Or, they watch while some couples stay together, yet grow increasingly cold and distant.

Tension filling the air.

It troubles them to think of their lives ending in this unhappy way.

It messes with their minds and messes with their dreams.

They’re not little girls anymore and they understand that life is no fairytale.

But they can’t help wondering where did all the good stories go? You know, the ones with a happy ending?

Whatever happened to happily-ever-after?

And this is what I tell each precious one . . . .

My Dear Daughter - A Word About Love Stories and Happy Endings

 

My Dear Daughter

My dear daughter,

I believe in a good God who desires to write a beautiful story for our lives.

Rather than looking at the messed-up world around you, fix your eyes on Him who is more than able to care for you. He is the One you can trust for your hope and for your future.

. . . casting all your care upon Him, for He cares for you. (I Pet. 5:7)

I believe in a God who’s in the business of changing people.

He can change me and He can move that man of mine. He has the power to transform our marriage into something wonderful and glorifying to Him.

Therefore, if anyone is in Christ, he is a new creation; old things have passed away; behold, all things have become new. (2 Cor. 5:17)

I believe in a God who restores and redeems.

He can heal the broken and save the lost. I’ve seen Him turn lives around and rescue marriages from the most impossible situations.

The Lord is near to the brokenhearted and saves the crushed in spirit. (Ps. 34:18)

I believe in a God who sees the big picture.

While we might only see the snapshot – what is happening today – He knows what our future holds.

For I know the thoughts that I think toward you, says the LORD, thoughts of peace and not of evil, to give you a future and a hope. (Jer. 29:11)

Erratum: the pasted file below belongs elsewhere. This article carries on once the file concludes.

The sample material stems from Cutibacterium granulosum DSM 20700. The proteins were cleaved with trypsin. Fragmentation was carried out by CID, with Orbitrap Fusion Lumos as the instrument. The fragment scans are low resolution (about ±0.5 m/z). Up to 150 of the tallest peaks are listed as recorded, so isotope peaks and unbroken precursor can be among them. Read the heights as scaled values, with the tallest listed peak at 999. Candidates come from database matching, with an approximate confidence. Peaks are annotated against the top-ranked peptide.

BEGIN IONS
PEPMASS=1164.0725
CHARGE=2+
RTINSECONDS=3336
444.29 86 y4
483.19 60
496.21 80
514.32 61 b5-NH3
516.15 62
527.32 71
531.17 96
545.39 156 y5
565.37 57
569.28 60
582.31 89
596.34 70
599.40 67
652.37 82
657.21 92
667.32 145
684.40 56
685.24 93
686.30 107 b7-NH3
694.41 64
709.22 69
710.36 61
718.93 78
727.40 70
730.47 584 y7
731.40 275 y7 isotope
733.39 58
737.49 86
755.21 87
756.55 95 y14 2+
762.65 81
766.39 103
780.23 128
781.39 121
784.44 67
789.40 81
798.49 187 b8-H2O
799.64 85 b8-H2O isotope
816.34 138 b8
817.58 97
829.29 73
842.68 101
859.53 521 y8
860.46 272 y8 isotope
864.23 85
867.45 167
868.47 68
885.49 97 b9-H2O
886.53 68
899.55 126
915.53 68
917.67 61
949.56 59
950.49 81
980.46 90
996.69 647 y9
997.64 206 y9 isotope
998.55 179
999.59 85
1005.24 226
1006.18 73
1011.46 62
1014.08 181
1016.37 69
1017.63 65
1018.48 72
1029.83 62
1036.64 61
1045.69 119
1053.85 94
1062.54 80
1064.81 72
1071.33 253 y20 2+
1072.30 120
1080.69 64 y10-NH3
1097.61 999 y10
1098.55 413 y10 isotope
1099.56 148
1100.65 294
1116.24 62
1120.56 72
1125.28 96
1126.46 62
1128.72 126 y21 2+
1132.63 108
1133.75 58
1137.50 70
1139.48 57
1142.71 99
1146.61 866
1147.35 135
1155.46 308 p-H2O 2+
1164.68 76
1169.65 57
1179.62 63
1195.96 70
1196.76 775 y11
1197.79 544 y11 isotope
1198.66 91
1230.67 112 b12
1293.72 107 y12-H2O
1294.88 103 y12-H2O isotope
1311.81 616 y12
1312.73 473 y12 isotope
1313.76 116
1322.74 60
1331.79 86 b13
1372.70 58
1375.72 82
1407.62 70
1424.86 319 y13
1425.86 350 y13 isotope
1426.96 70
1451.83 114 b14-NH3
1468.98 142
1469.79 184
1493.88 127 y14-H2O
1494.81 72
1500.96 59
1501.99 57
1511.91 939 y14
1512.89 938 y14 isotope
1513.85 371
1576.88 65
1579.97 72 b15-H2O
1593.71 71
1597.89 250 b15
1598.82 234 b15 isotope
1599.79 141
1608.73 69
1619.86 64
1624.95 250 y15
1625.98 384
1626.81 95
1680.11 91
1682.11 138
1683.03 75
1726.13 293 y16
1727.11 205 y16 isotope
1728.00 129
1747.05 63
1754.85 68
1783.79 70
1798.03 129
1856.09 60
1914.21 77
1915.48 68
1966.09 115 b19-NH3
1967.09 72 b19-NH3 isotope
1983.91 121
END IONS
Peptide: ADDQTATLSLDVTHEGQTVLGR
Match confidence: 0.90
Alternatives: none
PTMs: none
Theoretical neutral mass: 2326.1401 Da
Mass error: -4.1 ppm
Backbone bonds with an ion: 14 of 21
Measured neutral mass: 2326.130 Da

You can take your daddy and me, for example. Here we are, two imperfect people who have learned to love each other—who are still learning to love each other. Look at the good work God is doing in and through our life together.

Growing, learning, forgiving and loving some more.

This is the stuff that makes for some of the best stories.

This is a real love story.

With a very happy ending.

With love,

Mom

A Good and Powerful God

So that’s the kind of story I’m hoping for our daughters and the kind I’m hoping for you.

Not because I believe in fairytales, but because I believe in a good and powerful God.

Now to Him who is able to do exceedingly abundantly above all that we ask or think, according to the power that works in us, to Him be glory in the church by Christ Jesus to all generations, forever and ever. Amen. (Eph. 3:20-21)

Let’s call on our God – He who is able to do exceedingly abundantly above all that we ask or think – to do His beautiful work in our lives and relationships!

In His grace,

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100 Ways to Love Your Husband by Lisa Jacobson and 100 Ways to Love Your Wife by Matthew L Jacobson

 (This post may contain affiliate links. Read my full disclosure.)

*If you would like these posts delivered directly to your inbox, simply subscribe below (and get 2 FREE eBooks, The 7 Habits of a Highly Fulfilling Marriage and Raising Heavenly-Minded, Down-to-Earth Kids).